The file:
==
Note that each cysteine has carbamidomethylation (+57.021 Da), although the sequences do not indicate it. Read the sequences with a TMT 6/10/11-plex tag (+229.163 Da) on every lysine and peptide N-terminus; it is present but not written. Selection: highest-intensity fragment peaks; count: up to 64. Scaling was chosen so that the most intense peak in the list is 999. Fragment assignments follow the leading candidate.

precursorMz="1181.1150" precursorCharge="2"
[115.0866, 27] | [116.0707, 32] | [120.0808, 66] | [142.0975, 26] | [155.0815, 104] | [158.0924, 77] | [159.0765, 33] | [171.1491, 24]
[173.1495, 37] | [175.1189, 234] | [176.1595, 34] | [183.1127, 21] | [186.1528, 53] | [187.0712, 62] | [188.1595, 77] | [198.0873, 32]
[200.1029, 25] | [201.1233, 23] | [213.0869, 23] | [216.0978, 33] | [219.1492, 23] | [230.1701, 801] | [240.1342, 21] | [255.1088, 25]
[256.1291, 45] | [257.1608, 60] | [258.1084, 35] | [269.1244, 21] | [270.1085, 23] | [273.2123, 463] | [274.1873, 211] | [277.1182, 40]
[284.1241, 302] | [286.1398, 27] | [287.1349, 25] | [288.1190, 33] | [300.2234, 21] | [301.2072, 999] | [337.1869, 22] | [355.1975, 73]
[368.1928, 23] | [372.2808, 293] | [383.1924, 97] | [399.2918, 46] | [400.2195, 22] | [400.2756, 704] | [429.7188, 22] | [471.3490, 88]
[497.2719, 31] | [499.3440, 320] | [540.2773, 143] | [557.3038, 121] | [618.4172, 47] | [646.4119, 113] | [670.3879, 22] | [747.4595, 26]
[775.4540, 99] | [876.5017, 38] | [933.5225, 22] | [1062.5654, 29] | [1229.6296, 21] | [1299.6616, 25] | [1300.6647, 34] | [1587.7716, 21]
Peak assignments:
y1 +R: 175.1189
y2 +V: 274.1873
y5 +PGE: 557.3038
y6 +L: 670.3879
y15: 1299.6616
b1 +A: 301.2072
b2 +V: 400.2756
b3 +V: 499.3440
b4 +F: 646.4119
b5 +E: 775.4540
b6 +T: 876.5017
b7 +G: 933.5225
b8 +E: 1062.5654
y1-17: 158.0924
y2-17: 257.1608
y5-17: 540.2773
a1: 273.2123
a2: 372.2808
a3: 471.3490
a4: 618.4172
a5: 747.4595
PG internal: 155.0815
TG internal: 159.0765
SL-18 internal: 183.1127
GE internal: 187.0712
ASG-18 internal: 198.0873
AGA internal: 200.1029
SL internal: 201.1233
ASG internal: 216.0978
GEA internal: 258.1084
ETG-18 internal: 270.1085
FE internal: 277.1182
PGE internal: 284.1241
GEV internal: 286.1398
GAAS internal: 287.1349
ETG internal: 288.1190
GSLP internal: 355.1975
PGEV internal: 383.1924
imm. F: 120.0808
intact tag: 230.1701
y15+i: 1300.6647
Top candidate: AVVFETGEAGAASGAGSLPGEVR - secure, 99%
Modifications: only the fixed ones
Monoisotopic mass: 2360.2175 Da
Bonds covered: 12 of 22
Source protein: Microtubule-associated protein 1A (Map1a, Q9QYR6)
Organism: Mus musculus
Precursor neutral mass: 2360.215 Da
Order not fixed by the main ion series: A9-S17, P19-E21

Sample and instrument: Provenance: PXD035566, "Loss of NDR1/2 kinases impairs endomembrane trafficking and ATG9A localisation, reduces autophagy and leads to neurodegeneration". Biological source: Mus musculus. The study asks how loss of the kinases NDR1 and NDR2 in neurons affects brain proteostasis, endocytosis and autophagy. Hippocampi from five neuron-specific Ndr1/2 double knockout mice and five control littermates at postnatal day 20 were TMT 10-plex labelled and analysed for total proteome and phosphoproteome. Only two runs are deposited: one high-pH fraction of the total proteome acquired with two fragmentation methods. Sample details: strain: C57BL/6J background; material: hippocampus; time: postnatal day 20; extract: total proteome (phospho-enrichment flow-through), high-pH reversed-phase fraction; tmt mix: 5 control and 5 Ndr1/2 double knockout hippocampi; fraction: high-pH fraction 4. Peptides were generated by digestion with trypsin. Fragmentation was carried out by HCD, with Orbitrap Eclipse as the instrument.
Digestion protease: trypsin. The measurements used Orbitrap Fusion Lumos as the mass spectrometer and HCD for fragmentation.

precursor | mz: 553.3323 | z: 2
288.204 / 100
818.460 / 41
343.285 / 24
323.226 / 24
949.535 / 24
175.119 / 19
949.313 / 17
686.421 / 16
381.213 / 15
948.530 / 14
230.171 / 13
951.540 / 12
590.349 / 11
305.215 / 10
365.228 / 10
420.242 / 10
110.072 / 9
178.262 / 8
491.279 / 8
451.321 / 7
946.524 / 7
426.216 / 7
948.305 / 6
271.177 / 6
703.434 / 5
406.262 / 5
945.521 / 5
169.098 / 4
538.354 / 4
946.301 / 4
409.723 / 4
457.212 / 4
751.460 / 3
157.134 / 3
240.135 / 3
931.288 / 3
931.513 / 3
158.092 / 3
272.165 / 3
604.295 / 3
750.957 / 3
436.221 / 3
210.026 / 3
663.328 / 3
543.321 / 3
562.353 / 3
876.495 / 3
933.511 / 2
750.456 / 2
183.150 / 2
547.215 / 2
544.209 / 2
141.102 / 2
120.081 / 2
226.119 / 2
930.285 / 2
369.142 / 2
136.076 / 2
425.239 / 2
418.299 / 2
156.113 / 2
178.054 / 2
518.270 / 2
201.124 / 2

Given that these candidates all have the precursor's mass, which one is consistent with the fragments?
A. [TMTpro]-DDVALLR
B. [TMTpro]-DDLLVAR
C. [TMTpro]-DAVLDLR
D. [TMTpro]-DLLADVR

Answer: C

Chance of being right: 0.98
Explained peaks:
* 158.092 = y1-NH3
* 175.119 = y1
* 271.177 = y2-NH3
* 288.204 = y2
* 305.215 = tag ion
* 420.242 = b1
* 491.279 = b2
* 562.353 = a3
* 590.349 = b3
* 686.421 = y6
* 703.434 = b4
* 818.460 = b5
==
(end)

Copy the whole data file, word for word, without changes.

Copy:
Note that each cysteine has carbamidomethylation (+57.021 Da), although the sequences do not indicate it. Read the sequences with a TMT 6/10/11-plex tag (+229.163 Da) on every lysine and peptide N-terminus; it is present but not written. Selection: highest-intensity fragment peaks; count: up to 64. Scaling was chosen so that the most intense peak in the list is 999. Fragment assignments follow the leading candidate.

precursorMz="1181.1150" precursorCharge="2"
[115.0866, 27] | [116.0707, 32] | [120.0808, 66] | [142.0975, 26] | [155.0815, 104] | [158.0924, 77] | [159.0765, 33] | [171.1491, 24]
[173.1495, 37] | [175.1189, 234] | [176.1595, 34] | [183.1127, 21] | [186.1528, 53] | [187.0712, 62] | [188.1595, 77] | [198.0873, 32]
[200.1029, 25] | [201.1233, 23] | [213.0869, 23] | [216.0978, 33] | [219.1492, 23] | [230.1701, 801] | [240.1342, 21] | [255.1088, 25]
[256.1291, 45] | [257.1608, 60] | [258.1084, 35] | [269.1244, 21] | [270.1085, 23] | [273.2123, 463] | [274.1873, 211] | [277.1182, 40]
[284.1241, 302] | [286.1398, 27] | [287.1349, 25] | [288.1190, 33] | [300.2234, 21] | [301.2072, 999] | [337.1869, 22] | [355.1975, 73]
[368.1928, 23] | [372.2808, 293] | [383.1924, 97] | [399.2918, 46] | [400.2195, 22] | [400.2756, 704] | [429.7188, 22] | [471.3490, 88]
[497.2719, 31] | [499.3440, 320] | [540.2773, 143] | [557.3038, 121] | [618.4172, 47] | [646.4119, 113] | [670.3879, 22] | [747.4595, 26]
[775.4540, 99] | [876.5017, 38] | [933.5225, 22] | [1062.5654, 29] | [1229.6296, 21] | [1299.6616, 25] | [1300.6647, 34] | [1587.7716, 21]
Peak assignments:
y1 +R: 175.1189
y2 +V: 274.1873
y5 +PGE: 557.3038
y6 +L: 670.3879
y15: 1299.6616
b1 +A: 301.2072
b2 +V: 400.2756
b3 +V: 499.3440
b4 +F: 646.4119
b5 +E: 775.4540
b6 +T: 876.5017
b7 +G: 933.5225
b8 +E: 1062.5654
y1-17: 158.0924
y2-17: 257.1608
y5-17: 540.2773
a1: 273.2123
a2: 372.2808
a3: 471.3490
a4: 618.4172
a5: 747.4595
PG internal: 155.0815
TG internal: 159.0765
SL-18 internal: 183.1127
GE internal: 187.0712
ASG-18 internal: 198.0873
AGA internal: 200.1029
SL internal: 201.1233
ASG internal: 216.0978
GEA internal: 258.1084
ETG-18 internal: 270.1085
FE internal: 277.1182
PGE internal: 284.1241
GEV internal: 286.1398
GAAS internal: 287.1349
ETG internal: 288.1190
GSLP internal: 355.1975
PGEV internal: 383.1924
imm. F: 120.0808
intact tag: 230.1701
y15+i: 1300.6647
Top candidate: AVVFETGEAGAASGAGSLPGEVR - secure, 99%
Modifications: only the fixed ones
Monoisotopic mass: 2360.2175 Da
Bonds covered: 12 of 22
Source protein: Microtubule-associated protein 1A (Map1a, Q9QYR6)
Organism: Mus musculus
Precursor neutral mass: 2360.215 Da
Order not fixed by the main ion series: A9-S17, P19-E21

Sample and instrument: Provenance: PXD035566, "Loss of NDR1/2 kinases impairs endomembrane trafficking and ATG9A localisation, reduces autophagy and leads to neurodegeneration". Biological source: Mus musculus. The study asks how loss of the kinases NDR1 and NDR2 in neurons affects brain proteostasis, endocytosis and autophagy. Hippocampi from five neuron-specific Ndr1/2 double knockout mice and five control littermates at postnatal day 20 were TMT 10-plex labelled and analysed for total proteome and phosphoproteome. Only two runs are deposited: one high-pH fraction of the total proteome acquired with two fragmentation methods. Sample details: strain: C57BL/6J background; material: hippocampus; time: postnatal day 20; extract: total proteome (phospho-enrichment flow-through), high-pH reversed-phase fraction; tmt mix: 5 control and 5 Ndr1/2 double knockout hippocampi; fraction: high-pH fraction 4. Peptides were generated by digestion with trypsin. Fragmentation was carried out by HCD, with Orbitrap Eclipse as the instrument.
Digestion protease: trypsin. The measurements used Orbitrap Fusion Lumos as the mass spectrometer and HCD for fragmentation.

precursor | mz: 553.3323 | z: 2
288.204 / 100
818.460 / 41
343.285 / 24
323.226 / 24
949.535 / 24
175.119 / 19
949.313 / 17
686.421 / 16
381.213 / 15
948.530 / 14
230.171 / 13
951.540 / 12
590.349 / 11
305.215 / 10
365.228 / 10
420.242 / 10
110.072 / 9
178.262 / 8
491.279 / 8
451.321 / 7
946.524 / 7
426.216 / 7
948.305 / 6
271.177 / 6
703.434 / 5
406.262 / 5
945.521 / 5
169.098 / 4
538.354 / 4
946.301 / 4
409.723 / 4
457.212 / 4
751.460 / 3
157.134 / 3
240.135 / 3
931.288 / 3
931.513 / 3
158.092 / 3
272.165 / 3
604.295 / 3
750.957 / 3
436.221 / 3
210.026 / 3
663.328 / 3
543.321 / 3
562.353 / 3
876.495 / 3
933.511 / 2
750.456 / 2
183.150 / 2
547.215 / 2
544.209 / 2
141.102 / 2
120.081 / 2
226.119 / 2
930.285 / 2
369.142 / 2
136.076 / 2
425.239 / 2
418.299 / 2
156.113 / 2
178.054 / 2
518.270 / 2
201.124 / 2

Given that these candidates all have the precursor's mass, which one is consistent with the fragments?
A. [TMTpro]-DDVALLR
B. [TMTpro]-DDLLVAR
C. [TMTpro]-DAVLDLR
D. [TMTpro]-DLLADVR

Answer: C

Chance of being right: 0.98
Explained peaks:
* 158.092 = y1-NH3
* 175.119 = y1
* 271.177 = y2-NH3
* 288.204 = y2
* 305.215 = tag ion
* 420.242 = b1
* 491.279 = b2
* 562.353 = a3
* 590.349 = b3
* 686.421 = y6
* 703.434 = b4
* 818.460 = b5